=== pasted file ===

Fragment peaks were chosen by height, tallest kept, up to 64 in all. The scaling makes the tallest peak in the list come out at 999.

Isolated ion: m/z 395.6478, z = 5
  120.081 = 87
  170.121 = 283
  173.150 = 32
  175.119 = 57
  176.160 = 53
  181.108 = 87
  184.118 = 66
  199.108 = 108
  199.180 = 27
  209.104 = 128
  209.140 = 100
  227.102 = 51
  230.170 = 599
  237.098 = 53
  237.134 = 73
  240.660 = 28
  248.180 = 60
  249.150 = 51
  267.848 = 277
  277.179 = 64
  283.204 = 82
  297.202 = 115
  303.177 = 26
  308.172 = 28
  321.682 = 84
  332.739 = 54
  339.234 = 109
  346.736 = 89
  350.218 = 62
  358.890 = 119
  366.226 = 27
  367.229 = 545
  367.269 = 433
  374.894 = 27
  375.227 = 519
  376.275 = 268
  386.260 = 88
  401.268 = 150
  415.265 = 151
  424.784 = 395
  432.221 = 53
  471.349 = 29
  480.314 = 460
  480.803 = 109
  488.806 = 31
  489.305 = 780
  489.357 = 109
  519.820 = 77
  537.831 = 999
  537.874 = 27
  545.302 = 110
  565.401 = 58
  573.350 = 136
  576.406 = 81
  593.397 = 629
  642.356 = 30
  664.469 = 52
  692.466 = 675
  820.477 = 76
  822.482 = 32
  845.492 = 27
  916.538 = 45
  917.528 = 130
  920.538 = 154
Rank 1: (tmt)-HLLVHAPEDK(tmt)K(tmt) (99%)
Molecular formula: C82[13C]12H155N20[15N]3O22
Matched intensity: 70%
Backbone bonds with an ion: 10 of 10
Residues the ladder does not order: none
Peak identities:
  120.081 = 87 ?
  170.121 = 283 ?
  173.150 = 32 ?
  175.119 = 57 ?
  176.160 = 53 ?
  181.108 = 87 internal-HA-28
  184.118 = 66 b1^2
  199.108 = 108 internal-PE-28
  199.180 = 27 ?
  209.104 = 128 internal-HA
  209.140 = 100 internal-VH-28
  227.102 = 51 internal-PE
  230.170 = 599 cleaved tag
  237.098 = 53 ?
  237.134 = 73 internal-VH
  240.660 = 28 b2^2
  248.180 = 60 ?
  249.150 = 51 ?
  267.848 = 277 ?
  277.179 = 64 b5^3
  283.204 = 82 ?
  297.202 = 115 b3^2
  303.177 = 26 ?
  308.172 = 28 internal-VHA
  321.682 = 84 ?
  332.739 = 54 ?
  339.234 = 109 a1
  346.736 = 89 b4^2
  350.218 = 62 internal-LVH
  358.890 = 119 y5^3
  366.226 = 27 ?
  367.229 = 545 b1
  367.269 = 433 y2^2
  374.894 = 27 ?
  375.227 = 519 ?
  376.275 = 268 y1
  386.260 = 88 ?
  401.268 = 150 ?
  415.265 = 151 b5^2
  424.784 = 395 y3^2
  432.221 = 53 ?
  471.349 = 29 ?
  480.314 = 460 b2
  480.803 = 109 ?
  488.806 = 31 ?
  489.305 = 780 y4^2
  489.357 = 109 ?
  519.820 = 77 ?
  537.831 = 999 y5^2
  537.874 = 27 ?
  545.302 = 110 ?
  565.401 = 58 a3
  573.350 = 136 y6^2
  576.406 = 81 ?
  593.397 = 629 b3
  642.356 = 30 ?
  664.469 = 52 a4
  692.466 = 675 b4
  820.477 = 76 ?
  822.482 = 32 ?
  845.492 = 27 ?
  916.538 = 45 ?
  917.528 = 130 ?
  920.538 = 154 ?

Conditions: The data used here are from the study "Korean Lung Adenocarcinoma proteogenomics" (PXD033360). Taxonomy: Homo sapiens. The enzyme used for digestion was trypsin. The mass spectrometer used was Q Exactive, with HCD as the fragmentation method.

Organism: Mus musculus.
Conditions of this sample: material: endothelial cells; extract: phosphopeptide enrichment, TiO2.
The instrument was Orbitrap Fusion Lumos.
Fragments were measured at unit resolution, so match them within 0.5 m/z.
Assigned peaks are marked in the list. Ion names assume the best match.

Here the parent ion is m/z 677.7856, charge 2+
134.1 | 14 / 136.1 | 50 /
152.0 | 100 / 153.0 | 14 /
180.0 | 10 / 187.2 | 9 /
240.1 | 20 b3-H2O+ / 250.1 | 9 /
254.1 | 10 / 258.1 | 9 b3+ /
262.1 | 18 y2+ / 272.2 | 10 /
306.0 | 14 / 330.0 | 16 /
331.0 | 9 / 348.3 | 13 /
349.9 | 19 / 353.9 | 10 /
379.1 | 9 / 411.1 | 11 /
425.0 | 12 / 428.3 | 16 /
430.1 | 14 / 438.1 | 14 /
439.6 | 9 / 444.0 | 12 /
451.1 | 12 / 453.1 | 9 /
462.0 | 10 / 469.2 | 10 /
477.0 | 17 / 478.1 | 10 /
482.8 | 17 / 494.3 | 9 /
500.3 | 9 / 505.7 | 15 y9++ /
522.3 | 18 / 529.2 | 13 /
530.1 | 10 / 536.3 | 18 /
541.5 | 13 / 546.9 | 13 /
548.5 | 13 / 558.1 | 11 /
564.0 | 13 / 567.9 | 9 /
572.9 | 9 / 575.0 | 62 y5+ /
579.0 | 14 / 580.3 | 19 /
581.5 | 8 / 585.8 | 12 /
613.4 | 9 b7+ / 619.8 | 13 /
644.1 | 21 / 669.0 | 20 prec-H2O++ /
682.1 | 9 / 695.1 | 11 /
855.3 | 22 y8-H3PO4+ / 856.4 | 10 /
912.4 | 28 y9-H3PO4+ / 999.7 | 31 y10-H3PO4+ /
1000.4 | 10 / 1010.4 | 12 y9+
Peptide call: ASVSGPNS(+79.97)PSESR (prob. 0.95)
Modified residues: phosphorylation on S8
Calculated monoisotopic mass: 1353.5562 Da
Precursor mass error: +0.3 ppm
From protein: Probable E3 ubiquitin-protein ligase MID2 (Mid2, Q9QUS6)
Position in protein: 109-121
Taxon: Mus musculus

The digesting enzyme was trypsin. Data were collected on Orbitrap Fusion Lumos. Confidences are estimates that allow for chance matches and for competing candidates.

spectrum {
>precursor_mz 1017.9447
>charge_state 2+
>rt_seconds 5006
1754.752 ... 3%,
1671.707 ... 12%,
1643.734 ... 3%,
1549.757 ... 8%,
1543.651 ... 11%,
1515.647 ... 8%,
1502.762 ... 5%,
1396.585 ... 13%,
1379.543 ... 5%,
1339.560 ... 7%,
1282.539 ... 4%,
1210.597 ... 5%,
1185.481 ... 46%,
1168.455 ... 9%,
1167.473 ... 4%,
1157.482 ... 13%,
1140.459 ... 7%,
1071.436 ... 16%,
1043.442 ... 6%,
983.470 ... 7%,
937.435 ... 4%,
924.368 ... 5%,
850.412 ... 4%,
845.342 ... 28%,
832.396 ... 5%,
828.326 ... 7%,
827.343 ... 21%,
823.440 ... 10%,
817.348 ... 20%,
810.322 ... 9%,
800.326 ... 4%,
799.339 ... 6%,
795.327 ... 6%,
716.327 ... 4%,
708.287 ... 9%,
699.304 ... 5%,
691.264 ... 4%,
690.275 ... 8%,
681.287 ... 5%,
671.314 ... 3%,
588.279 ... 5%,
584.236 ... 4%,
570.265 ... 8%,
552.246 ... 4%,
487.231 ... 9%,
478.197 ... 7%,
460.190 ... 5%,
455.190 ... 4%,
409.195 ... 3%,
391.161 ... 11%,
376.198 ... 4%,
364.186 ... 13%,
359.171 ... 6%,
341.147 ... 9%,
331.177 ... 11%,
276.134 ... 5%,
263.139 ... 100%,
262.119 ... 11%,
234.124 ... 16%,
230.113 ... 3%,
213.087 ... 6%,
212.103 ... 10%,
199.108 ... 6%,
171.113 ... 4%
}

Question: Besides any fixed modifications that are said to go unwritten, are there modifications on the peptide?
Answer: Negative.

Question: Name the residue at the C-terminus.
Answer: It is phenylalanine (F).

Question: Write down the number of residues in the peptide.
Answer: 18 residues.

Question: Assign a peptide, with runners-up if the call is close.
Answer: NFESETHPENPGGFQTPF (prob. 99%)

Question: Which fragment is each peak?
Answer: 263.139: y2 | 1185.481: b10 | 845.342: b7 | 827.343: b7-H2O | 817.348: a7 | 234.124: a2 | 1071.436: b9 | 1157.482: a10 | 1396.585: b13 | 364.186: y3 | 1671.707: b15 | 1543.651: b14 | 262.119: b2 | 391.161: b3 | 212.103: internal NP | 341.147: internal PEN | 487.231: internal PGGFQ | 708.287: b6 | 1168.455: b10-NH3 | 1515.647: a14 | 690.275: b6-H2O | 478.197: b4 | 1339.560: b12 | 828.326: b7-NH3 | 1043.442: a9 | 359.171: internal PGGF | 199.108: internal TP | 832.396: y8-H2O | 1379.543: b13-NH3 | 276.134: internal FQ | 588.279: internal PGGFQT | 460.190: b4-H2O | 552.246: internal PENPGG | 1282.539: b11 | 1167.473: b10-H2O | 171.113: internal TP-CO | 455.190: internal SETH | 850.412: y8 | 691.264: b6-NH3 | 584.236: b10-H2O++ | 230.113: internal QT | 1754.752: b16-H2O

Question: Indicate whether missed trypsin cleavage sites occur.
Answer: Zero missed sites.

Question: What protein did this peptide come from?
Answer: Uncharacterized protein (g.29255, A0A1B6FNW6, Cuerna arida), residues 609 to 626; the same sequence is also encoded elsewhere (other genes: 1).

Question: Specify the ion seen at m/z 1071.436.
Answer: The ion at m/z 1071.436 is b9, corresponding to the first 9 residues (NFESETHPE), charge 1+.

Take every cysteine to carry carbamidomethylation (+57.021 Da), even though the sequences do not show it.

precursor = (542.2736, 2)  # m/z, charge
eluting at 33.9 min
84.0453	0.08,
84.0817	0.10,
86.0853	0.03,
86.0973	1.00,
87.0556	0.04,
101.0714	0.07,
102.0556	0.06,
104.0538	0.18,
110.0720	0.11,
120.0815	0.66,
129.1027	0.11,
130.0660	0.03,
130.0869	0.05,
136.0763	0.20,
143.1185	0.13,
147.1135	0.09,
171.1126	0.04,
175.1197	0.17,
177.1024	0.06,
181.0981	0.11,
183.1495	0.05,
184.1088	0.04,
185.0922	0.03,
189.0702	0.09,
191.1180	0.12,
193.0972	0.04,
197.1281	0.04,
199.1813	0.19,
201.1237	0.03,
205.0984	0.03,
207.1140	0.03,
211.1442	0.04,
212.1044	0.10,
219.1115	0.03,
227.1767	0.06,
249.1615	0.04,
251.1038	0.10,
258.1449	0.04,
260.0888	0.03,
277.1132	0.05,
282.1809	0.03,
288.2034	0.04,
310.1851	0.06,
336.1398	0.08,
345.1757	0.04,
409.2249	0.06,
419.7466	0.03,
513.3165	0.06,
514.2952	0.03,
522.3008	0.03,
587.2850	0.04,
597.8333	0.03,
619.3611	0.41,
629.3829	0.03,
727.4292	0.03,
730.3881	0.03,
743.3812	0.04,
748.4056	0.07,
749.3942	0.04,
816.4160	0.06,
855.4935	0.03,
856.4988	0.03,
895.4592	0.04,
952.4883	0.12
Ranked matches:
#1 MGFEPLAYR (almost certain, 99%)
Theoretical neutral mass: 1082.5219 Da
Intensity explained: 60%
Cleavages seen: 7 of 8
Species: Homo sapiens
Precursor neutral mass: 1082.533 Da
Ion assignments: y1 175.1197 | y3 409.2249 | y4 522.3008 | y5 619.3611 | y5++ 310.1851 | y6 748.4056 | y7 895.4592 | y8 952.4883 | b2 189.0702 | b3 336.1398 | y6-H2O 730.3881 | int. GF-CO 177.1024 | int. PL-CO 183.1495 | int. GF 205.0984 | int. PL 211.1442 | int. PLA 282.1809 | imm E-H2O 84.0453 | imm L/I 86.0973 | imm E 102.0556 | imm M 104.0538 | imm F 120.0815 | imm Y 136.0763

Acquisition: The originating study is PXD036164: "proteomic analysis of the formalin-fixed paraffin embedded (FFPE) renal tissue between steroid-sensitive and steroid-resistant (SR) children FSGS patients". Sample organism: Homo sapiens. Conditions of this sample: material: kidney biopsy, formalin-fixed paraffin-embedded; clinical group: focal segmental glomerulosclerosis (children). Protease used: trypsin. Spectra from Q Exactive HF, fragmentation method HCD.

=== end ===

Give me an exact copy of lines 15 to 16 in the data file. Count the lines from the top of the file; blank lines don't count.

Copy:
  230.170 = 599
  237.098 = 53